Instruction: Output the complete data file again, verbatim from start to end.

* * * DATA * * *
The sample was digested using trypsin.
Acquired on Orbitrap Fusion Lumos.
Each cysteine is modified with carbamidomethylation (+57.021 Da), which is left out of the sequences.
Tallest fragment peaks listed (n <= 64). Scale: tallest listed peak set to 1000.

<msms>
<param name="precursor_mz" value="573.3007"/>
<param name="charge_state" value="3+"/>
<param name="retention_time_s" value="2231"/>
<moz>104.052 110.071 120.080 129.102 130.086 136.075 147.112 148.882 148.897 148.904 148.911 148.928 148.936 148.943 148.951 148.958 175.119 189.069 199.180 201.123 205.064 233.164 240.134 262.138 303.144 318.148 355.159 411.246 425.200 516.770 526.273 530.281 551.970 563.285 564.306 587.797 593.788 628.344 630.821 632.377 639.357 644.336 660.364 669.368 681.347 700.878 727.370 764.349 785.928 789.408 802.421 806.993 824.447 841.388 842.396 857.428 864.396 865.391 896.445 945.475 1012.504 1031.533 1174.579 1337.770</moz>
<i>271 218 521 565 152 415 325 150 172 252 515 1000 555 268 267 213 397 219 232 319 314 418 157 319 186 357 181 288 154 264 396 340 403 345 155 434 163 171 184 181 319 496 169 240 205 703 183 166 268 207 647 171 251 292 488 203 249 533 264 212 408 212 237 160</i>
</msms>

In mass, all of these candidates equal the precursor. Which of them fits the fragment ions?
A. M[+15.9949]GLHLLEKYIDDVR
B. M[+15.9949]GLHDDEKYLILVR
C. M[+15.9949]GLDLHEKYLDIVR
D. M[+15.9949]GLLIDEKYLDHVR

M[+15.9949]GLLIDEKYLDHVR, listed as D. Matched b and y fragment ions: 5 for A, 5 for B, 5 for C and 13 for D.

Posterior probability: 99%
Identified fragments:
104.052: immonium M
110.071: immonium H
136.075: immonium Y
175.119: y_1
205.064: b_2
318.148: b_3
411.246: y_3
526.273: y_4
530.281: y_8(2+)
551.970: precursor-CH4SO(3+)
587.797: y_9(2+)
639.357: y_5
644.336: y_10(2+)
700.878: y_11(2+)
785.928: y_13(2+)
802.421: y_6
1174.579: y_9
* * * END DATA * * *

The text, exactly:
The sample was digested using trypsin.
Acquired on Orbitrap Fusion Lumos.
Each cysteine is modified with carbamidomethylation (+57.021 Da), which is left out of the sequences.
Tallest fragment peaks listed (n <= 64). Scale: tallest listed peak set to 1000.

<msms>
<param name="precursor_mz" value="573.3007"/>
<param name="charge_state" value="3+"/>
<param name="retention_time_s" value="2231"/>
<moz>104.052 110.071 120.080 129.102 130.086 136.075 147.112 148.882 148.897 148.904 148.911 148.928 148.936 148.943 148.951 148.958 175.119 189.069 199.180 201.123 205.064 233.164 240.134 262.138 303.144 318.148 355.159 411.246 425.200 516.770 526.273 530.281 551.970 563.285 564.306 587.797 593.788 628.344 630.821 632.377 639.357 644.336 660.364 669.368 681.347 700.878 727.370 764.349 785.928 789.408 802.421 806.993 824.447 841.388 842.396 857.428 864.396 865.391 896.445 945.475 1012.504 1031.533 1174.579 1337.770</moz>
<i>271 218 521 565 152 415 325 150 172 252 515 1000 555 268 267 213 397 219 232 319 314 418 157 319 186 357 181 288 154 264 396 340 403 345 155 434 163 171 184 181 319 496 169 240 205 703 183 166 268 207 647 171 251 292 488 203 249 533 264 212 408 212 237 160</i>
</msms>

In mass, all of these candidates equal the precursor. Which of them fits the fragment ions?
A. M[+15.9949]GLHLLEKYIDDVR
B. M[+15.9949]GLHDDEKYLILVR
C. M[+15.9949]GLDLHEKYLDIVR
D. M[+15.9949]GLLIDEKYLDHVR

M[+15.9949]GLLIDEKYLDHVR, listed as D. Matched b and y fragment ions: 5 for A, 5 for B, 5 for C and 13 for D.

Posterior probability: 99%
Identified fragments:
104.052: immonium M
110.071: immonium H
136.075: immonium Y
175.119: y_1
205.064: b_2
318.148: b_3
411.246: y_3
526.273: y_4
530.281: y_8(2+)
551.970: precursor-CH4SO(3+)
587.797: y_9(2+)
639.357: y_5
644.336: y_10(2+)
700.878: y_11(2+)
785.928: y_13(2+)
802.421: y_6
1174.579: y_9